Our results demonstrate that clinical examinations by PEM physicians for the diagnosis and management of SSTIs are unreliable. Similar results were demonstrated in other studies of bedside clinical examinations. In a study evaluating adult patients with sore throats, physicians demonstrated slight to moderate agreement in physical examination findings.8
Only fair agreement was demonstrated when 2 attending physicians examined adult patients for conjunctival pallor.18
For the evaluation by emergency physicians of adult patients with ankle injuries, the reliability of several components of the physical examination that were incorporated in the decision to obtain radiographs was poor to fair.13
A study of physical examinations for patients with suspected appendicitis between senior surgical residents and PEM physicians showed slight to moderate agreement, depending on the physical examination component.11
Finally, in a study of children with abdominal pain, the reliability between PEM attending physicians and surgical residents was poor to moderate.9
When we stratified our results, we found little to no improvement in agreement among our selected covariates. We theorized that the clinical evaluation of younger children might be more variable and, although we did find that physicians were statistically more likely to agree regarding older children, the clinical significance of this finding is questionable and should be pursued further. The level of training has been shown to be a factor in reliability and correlates with how much specific attention raters pay to relevant cues and how much interest they actually have in the activity being assessed.15
However, we did not demonstrate that 2 physicians who were more experienced, according to our definition, were more reliable than pairs who were not more experienced or were of different experience levels. It is possible that greater experience does not lead to more-consistent examination results in the case of SSTIs, which suggests that the examination of these lesions is difficult for all practitioners and they may require a more-objective means of assessment.
Possible explanations for our findings of a lack of reliability include a lack of consistent clinical criteria and indications for diagnosing and treating these lesions and potential subjectivity in interpreting clinical examination results. Therefore, more-standardized, more-objective methods of diagnosis should be investigated as a means to improve reliability, such as focused education and teaching regarding examination of SSTIs and evaluation of bedside imaging studies, such as clinician-performed ultrasonography for this indication.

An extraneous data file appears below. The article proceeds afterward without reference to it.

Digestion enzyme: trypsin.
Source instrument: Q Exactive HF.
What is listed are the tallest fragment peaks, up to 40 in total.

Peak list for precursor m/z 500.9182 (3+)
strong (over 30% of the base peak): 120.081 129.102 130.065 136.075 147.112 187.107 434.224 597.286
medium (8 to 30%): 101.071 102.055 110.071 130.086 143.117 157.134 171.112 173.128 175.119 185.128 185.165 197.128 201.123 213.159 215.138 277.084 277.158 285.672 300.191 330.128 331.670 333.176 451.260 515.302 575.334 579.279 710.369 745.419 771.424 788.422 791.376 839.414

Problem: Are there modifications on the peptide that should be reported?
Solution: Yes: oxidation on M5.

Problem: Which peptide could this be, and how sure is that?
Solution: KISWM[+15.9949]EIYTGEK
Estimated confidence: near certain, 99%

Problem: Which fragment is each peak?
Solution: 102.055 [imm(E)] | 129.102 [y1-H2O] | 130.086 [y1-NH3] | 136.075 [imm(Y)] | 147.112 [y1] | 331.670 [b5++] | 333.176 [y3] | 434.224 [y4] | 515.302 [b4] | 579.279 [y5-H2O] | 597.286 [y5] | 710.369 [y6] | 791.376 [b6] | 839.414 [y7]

There are several limitations to this study. Although the 2 examiners were independent and blinded to each others’ opinions, we cannot exclude the possibility that the study physician obtained clues to the treating physician’s opinion, such as topical anesthesia applied to the area, a nurse preparing for intravenous sedation, or parents discussing the treatment plan. However, any such clues would serve to increase agreement; therefore, our findings would represent an overestimation of the true agreement. We also cannot exclude the possibility that the second physician performed a less-careful history and physical examination than the treating physician, because he or she might have been less concerned than the treating physician with making an accurate diagnosis. This would lead to an underestimation of the true κ, although we expect the impact to be minimal. We considered standardizing the history and physical examination, to overcome this limitation, but we wanted our study to reflect true practice conditions. In addition, we considered multiple lesions on a single patient to be independent, which might inflate the κ statistic if physicians were more willing to assign a similar diagnosis and plan to a second or third lesion. However, our results were the same when we selected randomly 1 lesion per patient. When we stratified our analysis according to physician experience, we determined a priori that ≥3 years of practice after fellowship training would define experience. It is possible that this cutoff point does not represent enough experience that there would be an effect on agreement. Also, non-PEM physicians were included in the group of physicians with <3 years since PEM training. Some of those physicians might have had more experience, in terms of number of years of practice. However, we think that fellowship training represents a different level of training and experience, compared with the training and experience of those without sub-specialty training, regardless of years of practice. If some of these physicians were misclassified, it is not clear how the misclassification would have affected our results. Because this was a single-center study, it is possible that our results cannot be generalized to other practice settings; however, the large number of patients and physicians who participated in the study, each with individual practice patterns, might serve to mitigate this limitation. Moreover, because we enrolled a convenience sample of patients during times when a research associate and a study physician were available, there might be a selection bias regarding the patients who were enrolled in the study. However, when we evaluated this by comparing demographic characteristics of missed and enrolled patients, the 2 populations were similar. In addition, it is unlikely that patients who were missed would represent a different population with a different disease process. Finally, in the case of some labile or dynamic disease processes, such as abdominal pain, it is possible that patients’ examination results change between examiners; therefore, the κ statistic may be underestimated. SSTIs typically are stable within the window of our examinations, however, and our estimate of reliability should not have been affected.